Tag: TSA

Good Thing There Are So Few Bad Guys

Returning from Chicago this past weekend, I noticed that they were using strip-search machines in several security lanes at the TSA checkpoint (ORD Terminal 1). Naturally, after the ID check—yes, I did show ID this time—I chose a lane that lead to a magnetometer rather than a strip-search machine.

Annnnnd, anyone wanting to smuggle a plastic weapon could do the same.

For all the money spent on strip-search machines at ORD, and for all the exposure law-abiding travelers are getting, the incremental security benefit has been just about exactly zero. Security theater. TSA has to direct people to lanes mandatorily or install strip-search machines at all lanes to get whatever small security benefit they provide.

Going through the strip-search machine is optional—you can get a pat-down instead. Signage to that effect was poorly placed for informing the public, at the entrance to the strip-search machine. Travelers might read it as they stepped into the machine, realizing from that standing spread-eagle position that they didn’t have to be there.

EPIC: Suspend Airport Body Scanners

Last week, the Electronic Privacy Information Center released a petition from a group it spearheaded, asking the Department of Homeland Security to suspend deployment of whole-body imaging (aka “strip-search machines”) at airports.

The petition is a thorough attack on the utility of the machines, the process (or lack of process) by which DHS has moved forward on deployment, and the suitability of the privacy protections the agency has claimed for the machines and computers that display denuded images of air travelers.

The petition sets up a variety of legal challenges to the use of the machines and the process DHS has used in deploying them.

Whole-body imaging was in retreat in the latter part of last year when an amendment to severely limit their use passed the House of Representatives. The December 25 terror attempt, in which a quantity of explosives was smuggled aboard a U.S.-bound airplane in a passenger’s underpants, gave the upper hand to the strip-search machines. But the DHS has moved forward precipitously with detection technology before, wasting millions of dollars. It may be doing so again.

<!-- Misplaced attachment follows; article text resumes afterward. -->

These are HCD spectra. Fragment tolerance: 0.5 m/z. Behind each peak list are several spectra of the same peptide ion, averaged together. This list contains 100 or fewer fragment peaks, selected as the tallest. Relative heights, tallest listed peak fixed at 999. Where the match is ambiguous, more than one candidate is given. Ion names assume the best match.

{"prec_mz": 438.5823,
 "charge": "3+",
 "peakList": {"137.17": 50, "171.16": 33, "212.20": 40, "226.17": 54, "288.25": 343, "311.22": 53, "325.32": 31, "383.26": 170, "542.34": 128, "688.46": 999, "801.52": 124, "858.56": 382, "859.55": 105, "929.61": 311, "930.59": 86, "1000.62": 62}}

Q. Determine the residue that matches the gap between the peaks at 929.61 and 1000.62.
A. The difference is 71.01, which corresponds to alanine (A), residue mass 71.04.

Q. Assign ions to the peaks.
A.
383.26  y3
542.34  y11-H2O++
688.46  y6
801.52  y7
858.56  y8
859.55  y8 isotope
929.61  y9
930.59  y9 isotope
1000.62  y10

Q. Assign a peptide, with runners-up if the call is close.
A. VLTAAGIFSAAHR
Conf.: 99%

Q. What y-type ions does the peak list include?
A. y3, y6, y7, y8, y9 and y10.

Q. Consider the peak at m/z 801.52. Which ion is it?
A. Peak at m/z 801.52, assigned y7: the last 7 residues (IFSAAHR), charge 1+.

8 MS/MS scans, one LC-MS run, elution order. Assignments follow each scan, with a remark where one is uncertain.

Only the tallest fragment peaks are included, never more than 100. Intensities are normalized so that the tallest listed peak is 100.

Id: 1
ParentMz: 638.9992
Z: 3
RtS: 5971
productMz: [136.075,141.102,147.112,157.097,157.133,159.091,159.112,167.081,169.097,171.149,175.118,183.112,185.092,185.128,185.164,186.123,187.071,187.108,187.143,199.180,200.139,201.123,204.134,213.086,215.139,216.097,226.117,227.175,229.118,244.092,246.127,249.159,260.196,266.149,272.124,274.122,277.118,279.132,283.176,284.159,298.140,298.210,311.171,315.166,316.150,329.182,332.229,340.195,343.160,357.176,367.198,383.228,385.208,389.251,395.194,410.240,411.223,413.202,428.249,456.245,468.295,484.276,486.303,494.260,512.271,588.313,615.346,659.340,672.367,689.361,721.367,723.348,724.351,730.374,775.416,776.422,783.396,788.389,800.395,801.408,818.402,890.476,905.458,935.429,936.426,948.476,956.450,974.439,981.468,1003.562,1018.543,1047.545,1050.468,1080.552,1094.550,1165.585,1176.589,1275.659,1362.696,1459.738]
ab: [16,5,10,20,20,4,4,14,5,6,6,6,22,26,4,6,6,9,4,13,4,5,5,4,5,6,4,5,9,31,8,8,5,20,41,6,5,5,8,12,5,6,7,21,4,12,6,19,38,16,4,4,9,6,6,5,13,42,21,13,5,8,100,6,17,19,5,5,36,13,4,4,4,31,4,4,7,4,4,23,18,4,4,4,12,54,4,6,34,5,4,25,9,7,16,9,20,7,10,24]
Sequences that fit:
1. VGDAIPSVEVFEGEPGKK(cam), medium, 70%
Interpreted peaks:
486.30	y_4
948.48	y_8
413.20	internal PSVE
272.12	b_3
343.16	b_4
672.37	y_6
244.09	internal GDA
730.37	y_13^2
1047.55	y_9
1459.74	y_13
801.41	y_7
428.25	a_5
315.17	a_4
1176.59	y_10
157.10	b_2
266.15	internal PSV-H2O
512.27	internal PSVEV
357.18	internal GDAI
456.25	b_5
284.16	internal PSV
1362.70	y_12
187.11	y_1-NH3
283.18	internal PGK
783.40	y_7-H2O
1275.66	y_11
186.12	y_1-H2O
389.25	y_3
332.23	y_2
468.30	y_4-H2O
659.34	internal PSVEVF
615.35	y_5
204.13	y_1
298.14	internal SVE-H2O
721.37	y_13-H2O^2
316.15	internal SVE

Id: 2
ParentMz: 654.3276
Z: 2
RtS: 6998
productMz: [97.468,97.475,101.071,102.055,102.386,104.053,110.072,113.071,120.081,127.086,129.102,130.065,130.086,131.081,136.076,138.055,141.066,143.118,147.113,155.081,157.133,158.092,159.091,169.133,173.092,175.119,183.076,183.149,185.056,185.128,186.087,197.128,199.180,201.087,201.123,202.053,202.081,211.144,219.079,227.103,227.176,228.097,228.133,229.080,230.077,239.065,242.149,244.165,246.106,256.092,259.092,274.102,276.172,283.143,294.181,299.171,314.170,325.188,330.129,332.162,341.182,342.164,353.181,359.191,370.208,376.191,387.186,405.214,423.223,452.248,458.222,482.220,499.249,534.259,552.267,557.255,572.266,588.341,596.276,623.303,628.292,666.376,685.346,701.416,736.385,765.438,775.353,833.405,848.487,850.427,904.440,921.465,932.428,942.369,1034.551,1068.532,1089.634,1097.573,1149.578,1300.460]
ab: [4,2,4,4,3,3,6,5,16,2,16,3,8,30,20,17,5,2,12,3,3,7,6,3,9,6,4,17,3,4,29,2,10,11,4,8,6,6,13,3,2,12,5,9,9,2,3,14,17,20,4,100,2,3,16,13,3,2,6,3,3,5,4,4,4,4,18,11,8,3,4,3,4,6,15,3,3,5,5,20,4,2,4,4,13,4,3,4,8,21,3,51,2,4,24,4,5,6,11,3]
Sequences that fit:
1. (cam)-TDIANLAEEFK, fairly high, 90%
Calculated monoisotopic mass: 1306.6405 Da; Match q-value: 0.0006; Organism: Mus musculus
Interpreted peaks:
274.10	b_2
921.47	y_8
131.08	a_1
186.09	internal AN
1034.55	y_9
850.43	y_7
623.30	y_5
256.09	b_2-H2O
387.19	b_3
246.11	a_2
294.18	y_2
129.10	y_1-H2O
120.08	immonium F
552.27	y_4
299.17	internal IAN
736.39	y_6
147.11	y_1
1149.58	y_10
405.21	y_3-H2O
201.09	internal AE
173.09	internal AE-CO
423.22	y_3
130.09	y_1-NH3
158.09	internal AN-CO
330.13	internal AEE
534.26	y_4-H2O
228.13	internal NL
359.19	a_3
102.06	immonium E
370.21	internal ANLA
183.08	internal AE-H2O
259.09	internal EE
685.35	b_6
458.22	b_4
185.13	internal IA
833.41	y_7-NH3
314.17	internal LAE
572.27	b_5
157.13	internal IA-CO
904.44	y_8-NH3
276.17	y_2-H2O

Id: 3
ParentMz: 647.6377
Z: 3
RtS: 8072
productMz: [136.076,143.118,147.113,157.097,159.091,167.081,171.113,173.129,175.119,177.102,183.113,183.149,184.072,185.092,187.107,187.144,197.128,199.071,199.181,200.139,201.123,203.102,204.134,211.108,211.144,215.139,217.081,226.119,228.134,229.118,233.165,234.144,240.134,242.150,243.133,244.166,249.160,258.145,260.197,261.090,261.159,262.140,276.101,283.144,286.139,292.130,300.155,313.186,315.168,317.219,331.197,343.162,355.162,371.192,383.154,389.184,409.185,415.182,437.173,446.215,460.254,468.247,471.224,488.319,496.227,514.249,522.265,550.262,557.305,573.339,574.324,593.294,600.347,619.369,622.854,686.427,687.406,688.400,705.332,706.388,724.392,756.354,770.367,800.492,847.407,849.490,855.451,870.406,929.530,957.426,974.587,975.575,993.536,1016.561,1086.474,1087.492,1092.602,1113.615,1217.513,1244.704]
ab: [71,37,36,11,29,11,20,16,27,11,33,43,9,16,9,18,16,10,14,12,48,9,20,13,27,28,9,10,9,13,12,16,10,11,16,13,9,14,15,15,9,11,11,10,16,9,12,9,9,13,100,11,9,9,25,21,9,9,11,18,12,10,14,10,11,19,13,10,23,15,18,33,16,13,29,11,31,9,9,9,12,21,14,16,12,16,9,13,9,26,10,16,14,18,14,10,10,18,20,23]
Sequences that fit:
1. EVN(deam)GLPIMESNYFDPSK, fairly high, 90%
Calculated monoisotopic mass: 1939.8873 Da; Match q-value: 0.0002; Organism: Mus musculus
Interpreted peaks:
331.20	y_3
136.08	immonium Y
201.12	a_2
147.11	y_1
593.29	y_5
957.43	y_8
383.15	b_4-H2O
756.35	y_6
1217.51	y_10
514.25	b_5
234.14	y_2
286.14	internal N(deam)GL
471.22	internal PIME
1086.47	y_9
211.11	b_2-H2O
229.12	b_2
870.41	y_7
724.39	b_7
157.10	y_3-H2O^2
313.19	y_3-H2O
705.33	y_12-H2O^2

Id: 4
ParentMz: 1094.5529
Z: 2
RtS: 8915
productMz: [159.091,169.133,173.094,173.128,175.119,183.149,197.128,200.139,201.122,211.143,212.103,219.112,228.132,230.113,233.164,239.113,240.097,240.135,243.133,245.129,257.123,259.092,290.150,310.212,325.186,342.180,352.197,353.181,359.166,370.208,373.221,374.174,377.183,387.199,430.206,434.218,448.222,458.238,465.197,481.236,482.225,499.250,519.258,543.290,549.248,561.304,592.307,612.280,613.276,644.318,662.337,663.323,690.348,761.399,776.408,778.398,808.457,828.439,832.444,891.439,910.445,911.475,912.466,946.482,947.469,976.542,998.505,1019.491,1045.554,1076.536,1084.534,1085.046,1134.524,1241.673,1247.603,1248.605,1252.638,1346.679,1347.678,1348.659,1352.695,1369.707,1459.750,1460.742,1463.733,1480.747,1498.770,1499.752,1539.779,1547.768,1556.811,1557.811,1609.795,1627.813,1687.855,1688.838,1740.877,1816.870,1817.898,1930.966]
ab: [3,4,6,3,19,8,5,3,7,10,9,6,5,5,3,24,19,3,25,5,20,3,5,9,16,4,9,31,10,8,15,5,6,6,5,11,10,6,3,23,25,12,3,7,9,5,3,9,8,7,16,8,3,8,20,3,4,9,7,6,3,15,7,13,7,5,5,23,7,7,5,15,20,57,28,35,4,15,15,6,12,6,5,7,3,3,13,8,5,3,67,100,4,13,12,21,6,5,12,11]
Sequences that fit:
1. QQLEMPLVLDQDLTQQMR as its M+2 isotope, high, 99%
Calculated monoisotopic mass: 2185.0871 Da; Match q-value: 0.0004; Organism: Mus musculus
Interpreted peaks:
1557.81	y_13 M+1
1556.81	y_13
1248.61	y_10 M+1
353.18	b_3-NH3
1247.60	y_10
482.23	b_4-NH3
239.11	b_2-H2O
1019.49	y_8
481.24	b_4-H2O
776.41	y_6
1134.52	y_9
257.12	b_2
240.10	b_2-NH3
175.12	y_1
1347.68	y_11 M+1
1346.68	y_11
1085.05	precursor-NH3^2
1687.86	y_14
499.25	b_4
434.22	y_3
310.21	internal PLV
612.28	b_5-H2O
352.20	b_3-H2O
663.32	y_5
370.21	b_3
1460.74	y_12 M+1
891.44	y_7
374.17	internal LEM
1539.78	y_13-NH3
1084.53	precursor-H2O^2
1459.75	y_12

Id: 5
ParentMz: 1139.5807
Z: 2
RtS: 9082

My current assessment remains that strip-search machines provide a small margin of security at a very high risk to privacy. TSA efforts to control privacy risks have been welcome, though they may not be enough. The public may rationally judge that the security gained is not worth the privacy lost.

Wouldn’t it be nice if decisions about security were handled in a voluntary rather than a coercive environment? With airlines providing choice to consumers about security and privacy trade-offs? As it is, with government-run airline security, all will have to abide by the choices of the group that “wins” the debate.

Making Sense of New TSA Procedures

Since they were announced recently, I’ve been working to make sense of new security procedures that TSA is applying to flights coming into the U.S.

“These new measures utilize real-time, threat-based intelligence along with multiple, random layers of security, both seen and unseen, to more effectively mitigate evolving terrorist threats,” says Secretary Napolitano.

That reveals essentially nothing of what they are, of course. Indeed, “For security reasons, the specific details of the directives are not public.”

But we in the public aren’t so many potted plants. We need to know what they are, both because our freedoms are at stake and because our tax money will be spent on these measures.

Let’s start at the beginning, with identity-based screening and watch-listing in general. A recent report in the New York Times sums it up nicely: